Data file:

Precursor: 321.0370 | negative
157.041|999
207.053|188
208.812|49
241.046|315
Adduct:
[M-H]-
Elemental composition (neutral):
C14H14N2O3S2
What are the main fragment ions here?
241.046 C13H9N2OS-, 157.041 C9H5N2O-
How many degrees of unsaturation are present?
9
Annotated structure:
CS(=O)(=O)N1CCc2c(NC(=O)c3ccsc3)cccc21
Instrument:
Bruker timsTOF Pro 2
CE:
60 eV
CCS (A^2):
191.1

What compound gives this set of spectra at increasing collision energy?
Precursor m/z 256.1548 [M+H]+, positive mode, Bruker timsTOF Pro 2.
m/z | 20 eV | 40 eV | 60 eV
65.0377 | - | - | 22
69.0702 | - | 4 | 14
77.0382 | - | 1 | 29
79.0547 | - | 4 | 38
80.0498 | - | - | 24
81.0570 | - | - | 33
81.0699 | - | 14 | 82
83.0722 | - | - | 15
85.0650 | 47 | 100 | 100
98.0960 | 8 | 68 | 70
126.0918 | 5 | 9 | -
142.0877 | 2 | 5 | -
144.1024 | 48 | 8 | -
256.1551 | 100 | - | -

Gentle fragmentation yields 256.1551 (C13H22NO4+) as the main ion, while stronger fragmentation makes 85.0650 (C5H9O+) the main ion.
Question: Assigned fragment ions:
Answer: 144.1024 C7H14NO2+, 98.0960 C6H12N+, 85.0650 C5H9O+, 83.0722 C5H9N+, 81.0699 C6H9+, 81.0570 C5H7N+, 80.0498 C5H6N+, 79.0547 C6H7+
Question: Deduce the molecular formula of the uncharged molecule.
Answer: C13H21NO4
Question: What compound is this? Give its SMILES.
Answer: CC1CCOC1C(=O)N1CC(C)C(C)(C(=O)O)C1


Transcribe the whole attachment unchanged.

Precursor: 321.0370 | negative
157.041|999
207.053|188
208.812|49
241.046|315
Adduct:
[M-H]-
Elemental composition (neutral):
C14H14N2O3S2
What are the main fragment ions here?
241.046 C13H9N2OS-, 157.041 C9H5N2O-
How many degrees of unsaturation are present?
9
Annotated structure:
CS(=O)(=O)N1CCc2c(NC(=O)c3ccsc3)cccc21
Instrument:
Bruker timsTOF Pro 2
CE:
60 eV
CCS (A^2):
191.1

What compound gives this set of spectra at increasing collision energy?
Precursor m/z 256.1548 [M+H]+, positive mode, Bruker timsTOF Pro 2.
m/z | 20 eV | 40 eV | 60 eV
65.0377 | - | - | 22
69.0702 | - | 4 | 14
77.0382 | - | 1 | 29
79.0547 | - | 4 | 38
80.0498 | - | - | 24
81.0570 | - | - | 33
81.0699 | - | 14 | 82
83.0722 | - | - | 15
85.0650 | 47 | 100 | 100
98.0960 | 8 | 68 | 70
126.0918 | 5 | 9 | -
142.0877 | 2 | 5 | -
144.1024 | 48 | 8 | -
256.1551 | 100 | - | -

Gentle fragmentation yields 256.1551 (C13H22NO4+) as the main ion, while stronger fragmentation makes 85.0650 (C5H9O+) the main ion.
Question: Assigned fragment ions:
Answer: 144.1024 C7H14NO2+, 98.0960 C6H12N+, 85.0650 C5H9O+, 83.0722 C5H9N+, 81.0699 C6H9+, 81.0570 C5H7N+, 80.0498 C5H6N+, 79.0547 C6H7+
Question: Deduce the molecular formula of the uncharged molecule.
Answer: C13H21NO4
Question: What compound is this? Give its SMILES.
Answer: CC1CCOC1C(=O)N1CC(C)C(C)(C(=O)O)C1